Rx2 −R 15 2)/(2

ĚRtĚRx))−Cos−1(Rt 2 +

Rx2 −R 25 2)/(2

ĚRtĚRx)))  (6)

Here the inner and outer diameters of the dresser ring are the same as in the prior art, and

R11: the outer radius of 3B1=19.0 cm, R21: the inner radius of 3B1=18.91 cm;

R12: the outer radius of 3B2=18.89 cm, R22: the inner radius of 3B2=18.81 cm;

R13: the outer radius of 3B3=18.79 cm, R23: the inner radius of 3B3=18.71 cm;

R14: the outer radius of 3B4=18.69 cm, R24: the inner radius of 3B4=18.61 cm; and

R15: the outer radius of 3B5=18.59 cm, R25: the inner radius of 3B4=18.50 cm.

Using these values, Equation (6) is evaluated. FIG. 8 shows the result of this calculation. For ease of comparison with the prior art, the minimum grind rate according to this embodiment is set equal to the minimum grind rate obtained in the prior art.

As seen from the graph shown in FIG. 8, which shows the relation between the distance from the center of the polishing surface plate 1 and the grind rate of the polishing pad, in the interior of the admissible polishing range, the maximum polishing rate is 2.03 according to the present embodiment. This value is substantially equal to the maximum polishing rate obtained in the first embodiment. This value is significantly better than the maximum polishing rate obtained in the prior art, which is 2.44 (relative value). Therefore, according to the second embodiment also, the same polishing pad cost reduction effect and the same degree of operation rate improvement of the CMP apparatus are achieved.

According to the present invention, the pressure applied onto the polishing pad 102 by the dresser 103 used in the prior art is varied linearly with a nonzero slope in the radial direction of the diameter of the dresser 103. Therefore, the maximum grind amount of the polishing pad within the admissible polishing range is reduced. As a result, the life span of the polishing pad 102 with respect to the number of semiconductor wafers to be polished is increased, the cost required for the polishing pad to polish one semiconductor wafer is reduced, and the operation rate of the CMP apparatus is improved.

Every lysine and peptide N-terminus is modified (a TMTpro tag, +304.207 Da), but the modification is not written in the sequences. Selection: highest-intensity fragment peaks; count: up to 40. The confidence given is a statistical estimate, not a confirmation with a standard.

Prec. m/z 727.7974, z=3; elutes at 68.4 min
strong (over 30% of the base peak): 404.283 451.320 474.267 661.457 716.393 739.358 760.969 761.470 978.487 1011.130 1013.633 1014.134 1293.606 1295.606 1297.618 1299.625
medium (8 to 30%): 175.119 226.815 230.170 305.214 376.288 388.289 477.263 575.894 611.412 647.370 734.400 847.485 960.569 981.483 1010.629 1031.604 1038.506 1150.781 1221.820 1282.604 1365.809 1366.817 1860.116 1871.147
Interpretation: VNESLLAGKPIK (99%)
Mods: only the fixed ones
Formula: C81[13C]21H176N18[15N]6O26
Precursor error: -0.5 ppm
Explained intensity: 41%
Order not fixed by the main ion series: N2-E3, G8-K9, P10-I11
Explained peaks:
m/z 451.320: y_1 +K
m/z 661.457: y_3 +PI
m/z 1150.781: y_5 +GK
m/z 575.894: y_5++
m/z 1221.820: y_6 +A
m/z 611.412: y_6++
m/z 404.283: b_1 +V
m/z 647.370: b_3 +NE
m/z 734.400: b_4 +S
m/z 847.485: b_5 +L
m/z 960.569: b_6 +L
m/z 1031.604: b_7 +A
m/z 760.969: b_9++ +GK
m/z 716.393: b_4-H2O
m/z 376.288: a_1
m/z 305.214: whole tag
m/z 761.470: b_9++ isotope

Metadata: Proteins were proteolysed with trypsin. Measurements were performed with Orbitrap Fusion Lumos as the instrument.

Further, according to the present invention, the diamond particle surface of the dresser is inclined, and the pressure applied to the polishing surface of the dresser is varied linearly with a nonzero slope. Therefore, the polishing amount of the polishing pad can be controlled to a uniform value. As a result, the length of the replacement period of a polishing pad is increased, and the operation rate of the CMP apparatus is significantly improved.

Although the present invention has been described by way of exemplary embodiments, it should be understood that many changes and substitutions may be made by those skilled in the art without departing from the spirit and the scope of the present invention which is defined only by the appended claims.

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Referenced by
Citing PatentFiling datePublication dateApplicantTitle
US7021995 *Mar 10, 2005Apr 4, 2006Noritake Co., LimitedCMP pad conditioner having working surface inclined in radially outer portion
DE102012206708A1Apr 24, 2012Oct 24, 2013Siltronic AgMethod for polishing semiconductor wafer, involves providing functional layer of polishing cloth with pores and small blind holes which are arranged in radially inward region and radially outward region
DE102013201663A1Feb 1, 2013Jun 5, 2014Siltronic AgMethod for polishing front and rear sides of disk for fastidious components, involves extending polishing gap from inner edge of cloth to outer edge of cloth, where height of gap at inner edge differs from height of gap at outer edge
Classifications
U.S. Classification451/56, 451/72, 451/444, 451/443
International ClassificationB24B53/017, B24B53/02, H01L21/304, B24B53/007, B24B53/12
Cooperative ClassificationB24B53/017, B24B53/12
European ClassificationB24B53/017, B24B53/12
Legal Events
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Year of fee payment: 4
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Owner name: OKI ELECTRIC INDUSTRY CO., LTD., JAPAN